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Urban Parasite

Raflesia: Hack the Airways with a 3D Printed Wind Turbine

Picture of Hanna Watkin
by Hanna Watkin
Oct 22, 2015

A clever concept for renewable energy, the Raflesia is a 3D printed wind turbine you can attach to an air vent or fan to harvest power.

French design student Léo Sexer has developed a way to hack into existing urban wind sources for renewable energy — and it’s completely safe and legal, too!

The 3D printed “parasite”, dubbed the Raflesia, harvests power from the air expelled by subway grates and air conditioning units.

However, it can also be attached to your own air conditioning unit, balcony or fan. And it’s a harmless parasite because the system it’s attached to will always function properly.

Sexer’s design was prompted by a school project as part of his program at ENSCI (French national school for advanced studies in design).

The 24-year-old was challenged to rethink the concept of wind turbines, so he decided to focus on alerting the public to untapped energy resources within the city. He tells 3Ders.org:

“Rather than being interested in the object itself, I was interested in the issue of electricity, which like any resource, is highly coveted. I found several examples of power line hacks — it’s a fairly common practice in some countries where people illegally tap lines to avoid paying!”

Sexer was also inspired by an artist from New York, Michael Rakowitz. The 1998 project, ParaSITE, attached custom built inflatable shelters to the exterior outtake vents of a building’s HVAC system to inflate and heat the structure for homeless people.


How Does the Raflesia Work?

The Raflesia has magnetic legs which attach the device to metallic grids. It then collects the wind through an internal system of gears and motors.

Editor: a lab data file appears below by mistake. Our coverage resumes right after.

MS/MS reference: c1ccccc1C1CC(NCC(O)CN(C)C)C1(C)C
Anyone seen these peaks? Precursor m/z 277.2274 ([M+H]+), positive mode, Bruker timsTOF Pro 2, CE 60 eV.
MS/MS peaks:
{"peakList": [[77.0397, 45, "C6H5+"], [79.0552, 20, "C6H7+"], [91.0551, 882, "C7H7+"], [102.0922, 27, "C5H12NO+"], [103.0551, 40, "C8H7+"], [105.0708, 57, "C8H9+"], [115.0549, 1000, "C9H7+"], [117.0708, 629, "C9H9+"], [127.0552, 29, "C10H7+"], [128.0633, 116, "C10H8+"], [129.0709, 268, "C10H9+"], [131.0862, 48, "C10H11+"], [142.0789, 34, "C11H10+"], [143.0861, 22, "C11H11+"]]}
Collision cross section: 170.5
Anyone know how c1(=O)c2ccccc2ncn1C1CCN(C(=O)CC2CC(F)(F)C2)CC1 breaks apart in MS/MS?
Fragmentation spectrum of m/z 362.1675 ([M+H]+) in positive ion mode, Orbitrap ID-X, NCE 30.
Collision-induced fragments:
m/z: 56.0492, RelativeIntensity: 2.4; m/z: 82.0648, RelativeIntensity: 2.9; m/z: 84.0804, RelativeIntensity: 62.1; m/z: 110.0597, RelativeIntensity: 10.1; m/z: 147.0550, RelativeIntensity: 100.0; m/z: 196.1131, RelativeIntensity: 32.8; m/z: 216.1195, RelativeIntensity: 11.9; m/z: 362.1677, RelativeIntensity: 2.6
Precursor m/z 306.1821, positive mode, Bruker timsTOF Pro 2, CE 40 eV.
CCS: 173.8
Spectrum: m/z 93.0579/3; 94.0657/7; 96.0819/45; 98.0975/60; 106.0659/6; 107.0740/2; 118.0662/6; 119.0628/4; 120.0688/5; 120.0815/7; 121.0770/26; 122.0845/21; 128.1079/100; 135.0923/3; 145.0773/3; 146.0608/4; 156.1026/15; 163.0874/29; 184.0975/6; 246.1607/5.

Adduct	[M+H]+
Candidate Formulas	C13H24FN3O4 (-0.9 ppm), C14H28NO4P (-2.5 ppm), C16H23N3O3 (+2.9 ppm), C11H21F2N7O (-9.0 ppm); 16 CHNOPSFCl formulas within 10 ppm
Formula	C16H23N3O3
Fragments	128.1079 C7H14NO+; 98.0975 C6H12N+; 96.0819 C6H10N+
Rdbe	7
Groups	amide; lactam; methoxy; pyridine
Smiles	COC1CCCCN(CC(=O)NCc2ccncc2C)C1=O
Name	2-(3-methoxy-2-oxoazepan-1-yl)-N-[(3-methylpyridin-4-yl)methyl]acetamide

Taken together, enough energy can be generated and stored to charge electronic devices with a USB connection.

Sexer estimates that with this handheld parasite you will be able to power any USB-connectable electronic device for up to 30 minutes, after the Raflesia has only been charged for 20 minutes.

The best part is that the turbine has been designed so that most of the pieces can be produced on a desktop 3D printer, including the propeller, legs, and internal parts for securing the propeller. Sexer used a MakerBot Replicator 2 to create his.

Once assembled, the Raflesia is then powered by an electronic system known as ‘boost’ that can charge batteries with up to 5V of power.

“I wanted the object to be as simple as possible,” he said. “It’s simple yet powerful.”

Although the final electronic system is still in development, the potential for this innovative device is that we begin to rethink our energy sources and consumption.

How do you feel about this parasite? Would you be tempted to build the Raflesia for yourself?


License: The text of "Raflesia: Hack the Airways with a 3D Printed Wind Turbine" by All3DP is licensed under a Creative Commons Attribution 4.0 International License.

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